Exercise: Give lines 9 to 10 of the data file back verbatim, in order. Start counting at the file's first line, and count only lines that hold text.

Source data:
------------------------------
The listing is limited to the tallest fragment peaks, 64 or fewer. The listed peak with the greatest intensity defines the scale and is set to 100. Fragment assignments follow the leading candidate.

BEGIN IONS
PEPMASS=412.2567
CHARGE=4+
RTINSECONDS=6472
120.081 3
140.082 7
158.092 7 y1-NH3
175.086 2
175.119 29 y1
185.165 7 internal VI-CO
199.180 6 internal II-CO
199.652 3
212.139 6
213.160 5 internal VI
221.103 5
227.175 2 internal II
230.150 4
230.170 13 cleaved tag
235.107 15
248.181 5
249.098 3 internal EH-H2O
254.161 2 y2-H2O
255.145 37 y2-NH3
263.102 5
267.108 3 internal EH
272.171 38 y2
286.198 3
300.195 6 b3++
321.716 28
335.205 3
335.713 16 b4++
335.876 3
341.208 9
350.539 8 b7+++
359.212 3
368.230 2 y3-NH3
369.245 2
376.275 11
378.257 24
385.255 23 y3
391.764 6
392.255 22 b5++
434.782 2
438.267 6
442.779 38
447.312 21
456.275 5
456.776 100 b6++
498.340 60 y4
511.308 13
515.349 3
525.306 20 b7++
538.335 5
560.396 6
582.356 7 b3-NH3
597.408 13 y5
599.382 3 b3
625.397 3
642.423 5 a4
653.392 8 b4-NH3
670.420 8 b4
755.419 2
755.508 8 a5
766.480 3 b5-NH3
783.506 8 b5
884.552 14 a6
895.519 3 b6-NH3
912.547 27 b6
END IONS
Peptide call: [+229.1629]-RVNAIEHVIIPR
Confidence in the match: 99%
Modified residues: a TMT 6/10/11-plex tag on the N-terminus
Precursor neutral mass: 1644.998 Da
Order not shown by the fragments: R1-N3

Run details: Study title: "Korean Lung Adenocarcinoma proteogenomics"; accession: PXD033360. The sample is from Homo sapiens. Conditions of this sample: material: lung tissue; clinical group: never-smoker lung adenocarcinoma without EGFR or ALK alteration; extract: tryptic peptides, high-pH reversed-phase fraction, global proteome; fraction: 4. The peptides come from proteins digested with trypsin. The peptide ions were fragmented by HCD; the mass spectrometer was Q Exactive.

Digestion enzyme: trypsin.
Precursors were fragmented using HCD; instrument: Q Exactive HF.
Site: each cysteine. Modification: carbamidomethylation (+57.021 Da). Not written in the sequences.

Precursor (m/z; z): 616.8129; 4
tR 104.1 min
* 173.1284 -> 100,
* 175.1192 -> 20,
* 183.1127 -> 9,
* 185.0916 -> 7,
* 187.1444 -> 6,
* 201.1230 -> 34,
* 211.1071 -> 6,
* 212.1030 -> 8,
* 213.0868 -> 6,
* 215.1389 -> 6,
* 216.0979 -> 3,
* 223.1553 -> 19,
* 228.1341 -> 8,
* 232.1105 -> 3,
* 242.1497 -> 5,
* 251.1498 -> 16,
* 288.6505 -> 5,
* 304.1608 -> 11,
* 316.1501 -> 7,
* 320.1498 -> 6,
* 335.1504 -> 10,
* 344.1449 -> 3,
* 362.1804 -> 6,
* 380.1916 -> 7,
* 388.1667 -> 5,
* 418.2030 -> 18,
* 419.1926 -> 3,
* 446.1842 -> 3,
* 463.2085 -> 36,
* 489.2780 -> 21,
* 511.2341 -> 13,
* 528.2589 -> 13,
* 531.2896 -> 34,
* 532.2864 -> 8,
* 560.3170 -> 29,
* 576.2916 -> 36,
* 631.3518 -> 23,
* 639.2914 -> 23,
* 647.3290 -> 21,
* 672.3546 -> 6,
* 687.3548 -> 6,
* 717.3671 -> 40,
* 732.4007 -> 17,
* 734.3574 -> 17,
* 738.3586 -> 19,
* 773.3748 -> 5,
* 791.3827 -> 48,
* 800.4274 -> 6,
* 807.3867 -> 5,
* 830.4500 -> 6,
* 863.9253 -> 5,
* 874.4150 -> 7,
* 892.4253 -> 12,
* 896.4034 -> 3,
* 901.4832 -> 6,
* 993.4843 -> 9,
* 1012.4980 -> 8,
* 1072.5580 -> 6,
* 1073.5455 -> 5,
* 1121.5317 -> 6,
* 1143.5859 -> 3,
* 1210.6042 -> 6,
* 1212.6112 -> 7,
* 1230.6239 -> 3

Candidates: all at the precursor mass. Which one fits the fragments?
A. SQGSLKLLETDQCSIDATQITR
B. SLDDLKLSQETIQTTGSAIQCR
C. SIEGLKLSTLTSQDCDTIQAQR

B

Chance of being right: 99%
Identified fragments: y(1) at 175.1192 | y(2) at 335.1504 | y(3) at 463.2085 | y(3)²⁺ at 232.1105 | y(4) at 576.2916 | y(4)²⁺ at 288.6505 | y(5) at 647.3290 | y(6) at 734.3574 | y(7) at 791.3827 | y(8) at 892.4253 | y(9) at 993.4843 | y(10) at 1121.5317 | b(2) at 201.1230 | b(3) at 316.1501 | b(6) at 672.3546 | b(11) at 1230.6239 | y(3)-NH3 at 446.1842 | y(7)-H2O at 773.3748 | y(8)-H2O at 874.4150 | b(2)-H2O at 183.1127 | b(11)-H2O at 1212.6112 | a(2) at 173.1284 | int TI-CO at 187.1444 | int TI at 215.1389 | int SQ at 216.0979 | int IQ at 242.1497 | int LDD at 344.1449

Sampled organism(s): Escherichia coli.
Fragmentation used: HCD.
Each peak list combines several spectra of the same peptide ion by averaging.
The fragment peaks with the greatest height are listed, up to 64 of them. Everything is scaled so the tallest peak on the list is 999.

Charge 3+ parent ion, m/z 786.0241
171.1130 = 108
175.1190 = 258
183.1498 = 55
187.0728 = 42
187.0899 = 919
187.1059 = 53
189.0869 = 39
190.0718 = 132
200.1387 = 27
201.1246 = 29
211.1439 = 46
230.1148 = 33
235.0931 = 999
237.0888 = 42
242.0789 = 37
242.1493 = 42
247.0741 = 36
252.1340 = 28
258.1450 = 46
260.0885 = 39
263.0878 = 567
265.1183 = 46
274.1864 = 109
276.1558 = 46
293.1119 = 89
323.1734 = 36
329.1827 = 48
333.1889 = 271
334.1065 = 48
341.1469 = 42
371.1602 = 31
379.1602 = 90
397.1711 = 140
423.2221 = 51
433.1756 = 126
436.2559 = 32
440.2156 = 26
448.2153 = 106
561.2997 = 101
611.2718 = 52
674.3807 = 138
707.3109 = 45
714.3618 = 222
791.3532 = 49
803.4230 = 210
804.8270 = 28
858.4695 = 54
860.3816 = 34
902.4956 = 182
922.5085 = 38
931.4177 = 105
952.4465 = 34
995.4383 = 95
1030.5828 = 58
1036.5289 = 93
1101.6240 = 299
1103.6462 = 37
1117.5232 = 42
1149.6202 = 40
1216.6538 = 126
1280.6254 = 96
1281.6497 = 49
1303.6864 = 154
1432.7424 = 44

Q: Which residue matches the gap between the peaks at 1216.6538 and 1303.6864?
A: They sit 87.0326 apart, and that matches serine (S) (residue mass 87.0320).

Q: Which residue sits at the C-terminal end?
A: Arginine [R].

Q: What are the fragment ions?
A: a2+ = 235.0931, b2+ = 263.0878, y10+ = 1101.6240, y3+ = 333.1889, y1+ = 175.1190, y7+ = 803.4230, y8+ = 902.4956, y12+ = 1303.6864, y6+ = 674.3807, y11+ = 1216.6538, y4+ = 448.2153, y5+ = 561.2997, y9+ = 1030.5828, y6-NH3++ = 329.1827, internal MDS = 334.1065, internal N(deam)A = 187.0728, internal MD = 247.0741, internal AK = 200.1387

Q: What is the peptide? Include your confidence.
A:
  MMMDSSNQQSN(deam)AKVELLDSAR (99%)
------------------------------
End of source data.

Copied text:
175.086 2
175.119 29 y1